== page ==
Starmer is no Attlee, there will be no nationalisation.
Starmer is not there for the people, the many, only for the few.
Starmer rejected Nationalisation just as Blair did, even though Starmer made that pledge for state ownership in his leadership contest, he now claims state ownership is not nationalisation, Weasley words from a real barrister. He also made the claim that part of the reason Labour failed so much in 2019 was an overloaded manifesto.
I can assure you that giving people free broadband was not a vote loser, we all know why Labour lost 60 seats in 2019, 6 Scottish and 54 English seats, 52 of which voted to leave the EU, Lord Mandelson and Sir Keir Starmer can take a lot of the credit for misleading the people with their vote losing second referendum vote.
The Labour Party hope to convince you that they lost in 2019 due to two factors Jeremy Corbyn and a socialist manifesto, neither is true but if you fall for it, any sort of nationalisation will be off the agenda or at least until there is a major financial crash at that point the state will bail out the too big to fail monopoly industries, the ones we should already own.
However, none of that is relevant when we examine the current issues. The need for nationalisation comes as we are entering a European energy crisis, any political party that wants the people’s support, needs to make the case for nationalisation.
When confronted on the issue of nationalisation from an astute caller, understanding how advantageous it is for a country, its people and business Sir Keir Starmer openly stated again he is not in favour of nationalisation.
Starmer is wrong on so many levels. The UK wishes it had control of its energy instead of being the client to a foreign nation on something so fundamental as Energy. Notwithstanding the ability to regulate, invest and alleviate constantly rising bills, anyone that negates the security issue only needs to look at Frances less than popular threats to cut off the electric supply to Jersey or Russias history in using persuasive measures over its gas supplies.
The fact Starmer’s fellow trilateral commission member and top Labour adviser Lord Peter Mandelson’s lobbying firm General Counsel are Centrica – the union-busting company which fired and rehired thousands of British Gas engineers earlier this year. Hard to believe this man is anywhere near a Labour Party.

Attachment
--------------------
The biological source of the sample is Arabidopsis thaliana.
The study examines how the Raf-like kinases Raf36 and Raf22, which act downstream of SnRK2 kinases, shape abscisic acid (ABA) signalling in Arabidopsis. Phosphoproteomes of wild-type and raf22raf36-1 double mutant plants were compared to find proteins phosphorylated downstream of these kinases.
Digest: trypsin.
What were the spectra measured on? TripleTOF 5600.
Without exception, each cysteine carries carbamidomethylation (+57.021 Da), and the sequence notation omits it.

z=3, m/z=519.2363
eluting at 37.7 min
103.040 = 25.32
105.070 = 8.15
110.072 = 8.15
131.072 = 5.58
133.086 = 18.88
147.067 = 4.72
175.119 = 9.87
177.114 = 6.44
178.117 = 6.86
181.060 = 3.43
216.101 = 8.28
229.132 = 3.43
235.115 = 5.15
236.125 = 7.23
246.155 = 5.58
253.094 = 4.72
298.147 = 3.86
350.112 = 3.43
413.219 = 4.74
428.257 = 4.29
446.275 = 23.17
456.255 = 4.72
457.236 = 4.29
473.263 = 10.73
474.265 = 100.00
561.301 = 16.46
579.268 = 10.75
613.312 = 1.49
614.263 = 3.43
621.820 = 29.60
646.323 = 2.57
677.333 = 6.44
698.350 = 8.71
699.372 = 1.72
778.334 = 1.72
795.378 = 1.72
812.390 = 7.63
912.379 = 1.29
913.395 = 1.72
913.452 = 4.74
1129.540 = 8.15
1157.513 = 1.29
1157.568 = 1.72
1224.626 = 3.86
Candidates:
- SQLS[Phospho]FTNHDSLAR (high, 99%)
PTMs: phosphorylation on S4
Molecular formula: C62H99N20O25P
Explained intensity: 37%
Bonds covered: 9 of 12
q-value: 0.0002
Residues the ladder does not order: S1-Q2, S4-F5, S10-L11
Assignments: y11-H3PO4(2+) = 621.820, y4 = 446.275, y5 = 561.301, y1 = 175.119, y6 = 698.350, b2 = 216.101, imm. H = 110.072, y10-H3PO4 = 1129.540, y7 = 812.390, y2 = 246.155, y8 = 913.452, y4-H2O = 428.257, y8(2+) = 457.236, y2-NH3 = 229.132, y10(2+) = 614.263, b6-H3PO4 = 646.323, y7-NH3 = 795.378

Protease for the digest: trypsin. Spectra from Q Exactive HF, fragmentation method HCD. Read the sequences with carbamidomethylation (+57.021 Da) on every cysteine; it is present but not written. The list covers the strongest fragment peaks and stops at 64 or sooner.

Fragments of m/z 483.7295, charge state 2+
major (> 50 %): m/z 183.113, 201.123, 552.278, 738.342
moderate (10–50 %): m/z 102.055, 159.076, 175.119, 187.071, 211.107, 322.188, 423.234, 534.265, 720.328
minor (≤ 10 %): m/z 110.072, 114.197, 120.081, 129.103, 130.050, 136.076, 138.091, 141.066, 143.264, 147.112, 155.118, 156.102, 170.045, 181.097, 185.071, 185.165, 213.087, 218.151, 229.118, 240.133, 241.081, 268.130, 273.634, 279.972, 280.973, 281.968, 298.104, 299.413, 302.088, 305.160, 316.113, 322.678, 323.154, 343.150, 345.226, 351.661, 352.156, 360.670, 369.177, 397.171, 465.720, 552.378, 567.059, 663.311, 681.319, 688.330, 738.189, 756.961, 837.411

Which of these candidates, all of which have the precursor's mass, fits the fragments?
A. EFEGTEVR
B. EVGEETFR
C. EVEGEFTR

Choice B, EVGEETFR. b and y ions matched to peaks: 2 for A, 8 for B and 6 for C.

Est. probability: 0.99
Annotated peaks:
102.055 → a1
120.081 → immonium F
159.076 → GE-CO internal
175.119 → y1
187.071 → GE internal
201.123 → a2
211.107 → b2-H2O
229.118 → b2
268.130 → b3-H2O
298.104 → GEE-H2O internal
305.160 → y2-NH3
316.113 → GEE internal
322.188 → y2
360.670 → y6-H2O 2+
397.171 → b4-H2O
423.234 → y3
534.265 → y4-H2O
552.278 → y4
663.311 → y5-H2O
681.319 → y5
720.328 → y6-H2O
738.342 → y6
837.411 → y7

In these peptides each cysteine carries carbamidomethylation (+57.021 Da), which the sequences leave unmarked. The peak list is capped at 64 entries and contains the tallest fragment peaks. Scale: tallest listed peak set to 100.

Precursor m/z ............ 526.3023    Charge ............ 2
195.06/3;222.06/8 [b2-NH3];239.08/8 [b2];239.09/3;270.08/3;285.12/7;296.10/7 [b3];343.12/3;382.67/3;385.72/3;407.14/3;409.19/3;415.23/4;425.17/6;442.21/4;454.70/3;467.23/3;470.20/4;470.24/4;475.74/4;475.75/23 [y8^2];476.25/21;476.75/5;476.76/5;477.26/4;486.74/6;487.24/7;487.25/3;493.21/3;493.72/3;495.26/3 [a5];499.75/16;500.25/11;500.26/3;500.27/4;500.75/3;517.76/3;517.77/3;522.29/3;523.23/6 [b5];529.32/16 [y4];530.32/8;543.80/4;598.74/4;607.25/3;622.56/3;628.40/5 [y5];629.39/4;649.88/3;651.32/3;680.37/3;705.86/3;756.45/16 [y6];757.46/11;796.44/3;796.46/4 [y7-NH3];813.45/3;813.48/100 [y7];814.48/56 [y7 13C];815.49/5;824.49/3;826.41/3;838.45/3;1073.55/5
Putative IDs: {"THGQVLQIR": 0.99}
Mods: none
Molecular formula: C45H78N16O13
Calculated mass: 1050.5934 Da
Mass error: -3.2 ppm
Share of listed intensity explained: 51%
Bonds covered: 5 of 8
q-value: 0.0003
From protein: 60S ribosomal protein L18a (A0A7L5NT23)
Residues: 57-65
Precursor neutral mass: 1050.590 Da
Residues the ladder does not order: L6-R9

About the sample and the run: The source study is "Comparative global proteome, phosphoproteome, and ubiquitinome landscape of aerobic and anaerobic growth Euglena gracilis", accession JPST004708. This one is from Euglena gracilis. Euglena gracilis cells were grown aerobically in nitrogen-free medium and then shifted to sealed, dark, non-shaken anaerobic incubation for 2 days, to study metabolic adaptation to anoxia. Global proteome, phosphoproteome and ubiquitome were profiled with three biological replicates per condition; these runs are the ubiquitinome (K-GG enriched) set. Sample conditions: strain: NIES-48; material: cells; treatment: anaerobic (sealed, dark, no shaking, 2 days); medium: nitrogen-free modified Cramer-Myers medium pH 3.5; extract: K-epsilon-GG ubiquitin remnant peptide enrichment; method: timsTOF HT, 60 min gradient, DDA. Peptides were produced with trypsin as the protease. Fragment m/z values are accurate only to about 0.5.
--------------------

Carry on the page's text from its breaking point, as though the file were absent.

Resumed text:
Anyone looking for a return to the Left and clause iv are in the wrong party.
The original version of Clause IV was drafted by Sidney and Beatrice Webb in November 1917, and adopted by the party in 1918. It read, in part 4:
“To secure for the workers by hand or by brain the full fruits of their industry and the most equitable distribution thereof that may be possible upon the basis of the common ownership of the means of production, distribution and exchange, and the best obtainable system of popular administration and control of each industry or service”.
This section was widely seen as the Labour Party’s commitment to socialism, even though the word “socialism” is not explicitly mentioned. The Manchester Guardian heralded it as showing “the Birth of a Socialist Party”, stating that:
The changes of machinery are not revolutionary, but they are significant. There is now for the first time embodied in the constitution of the party a declaration of political principles, and these principles are definitely Socialistic. … In other words, the Labour party becomes a Socialist party (the decisive phrase is “the common ownership of the means of production”) … Platonic resolutions have been passed before now, both by the Labour party and by the Trade Unions Congress in favour of the Socialistic organisation of society, but they are now for the first time made an integral part of the party constitution.
In 1918, nationalisation was seen by many voters as akin to modernisation – the nationalisation of the railways was a widely supported policy, for instance, as it would reduce the plethora of uncoordinated and competing companies. This text is usually assumed to involve nationalisation of the whole economy, but close reading of the text shows that there are many other possible interpretations. Common ownership, though later given a technical definition in the Industrial Common Ownership Act 1976, could mean municipal ownership, worker cooperatives or consumer cooperatives.
In December 1944, the Labour Party adopted a policy of “public ownership” and won a clear endorsement for its policies – the destruction of the “evil giants” of want, ignorance, squalour, disease and idleness (identified by William Beveridge in the Beveridge Report) – in the post-war election victory of 1945 which brought Clement Attlee to power. However, the party had no clear plan as to how public ownership would shape their reforms, and much debate ensued.